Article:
STRENGTHENING: ‘WORST STORM IN 100 YEARS’ Dubbed “Frankenstorm”
Hurricane Sandy will probably grow into a “Frankenstorm” that may become the worst to hit the U.S. Northeast in 100 years if current forecasts are correct.
Sandy may combine with a second storm coming out of the Midwest to create a system that would rival the New England hurricane of 1938 in intensity, said Paul Kocin, aNational Weather Service meteorologist in College Park,Maryland. The hurricane currently passing the Bahamas has killed 21 people across the Caribbean, the Associated Press reported, citing local officials.
“What we’re seeing in some of our models is a storm at an intensity that we have not seen in this part of the country in the past century,” Kocin said in a telephone interview yesterday. “We’re not trying to hype it, this is what we’re seeing in some of our models. It may come in weaker.”
The hybrid storm may strike anywhere from the Delaware- Maryland-Virginia peninsula to southern New England. The current National Hurricane Center track calls for the system to go ashore in New Jersey on Oct. 30, although landfall predictions often change as storms get closer to shore.
A tropical-storm watch was issued from Savannah River northward to Oregon Inlet in North Carolina, the U.S. NHC said in an advisory. A tropical storm warning is in effect forFlorida’s east coast from Ocean Reef to Flagler Beach. A storm watch means tropical storm conditions are possible within the region, a warning means tropical storm conditions are expected.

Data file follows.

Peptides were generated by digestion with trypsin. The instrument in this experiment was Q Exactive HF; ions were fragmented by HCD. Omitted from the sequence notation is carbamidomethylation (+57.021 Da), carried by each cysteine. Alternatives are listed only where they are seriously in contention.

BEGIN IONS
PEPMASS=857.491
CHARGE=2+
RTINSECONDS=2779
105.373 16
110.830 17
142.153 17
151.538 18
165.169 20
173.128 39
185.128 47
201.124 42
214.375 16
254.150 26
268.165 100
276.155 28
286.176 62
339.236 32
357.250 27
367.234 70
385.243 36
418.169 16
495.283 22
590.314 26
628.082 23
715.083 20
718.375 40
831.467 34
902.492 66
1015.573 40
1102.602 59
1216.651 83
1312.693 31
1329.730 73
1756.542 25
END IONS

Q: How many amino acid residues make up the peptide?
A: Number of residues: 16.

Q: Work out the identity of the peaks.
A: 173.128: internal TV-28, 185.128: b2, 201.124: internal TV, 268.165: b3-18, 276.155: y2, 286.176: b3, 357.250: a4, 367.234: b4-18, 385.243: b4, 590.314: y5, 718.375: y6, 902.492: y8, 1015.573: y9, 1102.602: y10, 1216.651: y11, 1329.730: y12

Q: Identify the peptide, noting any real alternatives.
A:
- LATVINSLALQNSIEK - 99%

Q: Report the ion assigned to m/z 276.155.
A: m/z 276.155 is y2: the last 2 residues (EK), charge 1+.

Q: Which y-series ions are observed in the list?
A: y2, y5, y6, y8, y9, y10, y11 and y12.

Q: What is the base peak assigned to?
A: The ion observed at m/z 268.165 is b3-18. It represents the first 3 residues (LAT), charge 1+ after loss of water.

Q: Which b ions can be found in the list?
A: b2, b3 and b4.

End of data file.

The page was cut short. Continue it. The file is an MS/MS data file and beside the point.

A full moon at the same time will add higher than normal tides to the water that Sandy will be pushing up on shore.
Expect massive flooding.
Wind field could be huge, on the order of 500 miles diameter all at Cat 1 strength.
Also, Appalachians could see massive snow falls.
Real doom with catastrophic damage potential and electricity out for many days.
Get your preps ready.
Confidence continues to grow that Sandy will be a major threat to portions of the U.S. East Coast.
Below, we have a breakdown of the impacts and timeline for Sandy beginning with the serious threat the system poses to the Mid-Atlantic and Northeast. You can find more information on the Southeast U.S. impacts at this link.
Warn your friends in Sandy’s path using our My Friends’ Weather tool at this link.
Northeast/Mid-Atlantic: Prepare for Widespread Impacts
Though we feel that it’s likely Sandy will hit some portion of the Northeast or Mid-Atlantic coast, there remains uncertainty with the exact timing, location and magnitude of the worst impacts. The forecast involves a rare, complex atmospheric setup that will allow the system to pivot back to the northwest into the region rather than simply moving out to sea.
Where exactly this pivot back to the west or northwest occurs will dictate the timing and where the worst of Sandy ultimately hits. That said, Sandy will have a large wind field and therefore effects from the system will stretch across a wide area well away from Sandy’s center. To reinforce, it is very important to not focus on the center of our projected path map since the impacts will extend well away from where Sandy’s center eventually moves inland.
Significant impacts from Sandy could potentially begin as early as Sunday and continue into Monday and Tuesday.
Latest total rainfall forecast
Its firing a hot tower now. Still strengthening.
Lets all put our heads together and share experiences, tips and ideas that might help someone get through Sandy safely.
-Secure loose items outside your house!!!! The winds may not be strong enough to break a window but flying debris will break glass. That means take down wind chimes, bird feeders, bring in trashcans, move plants inside, secure patio furniture, etc. Anything left outdoors can and will become a projectile.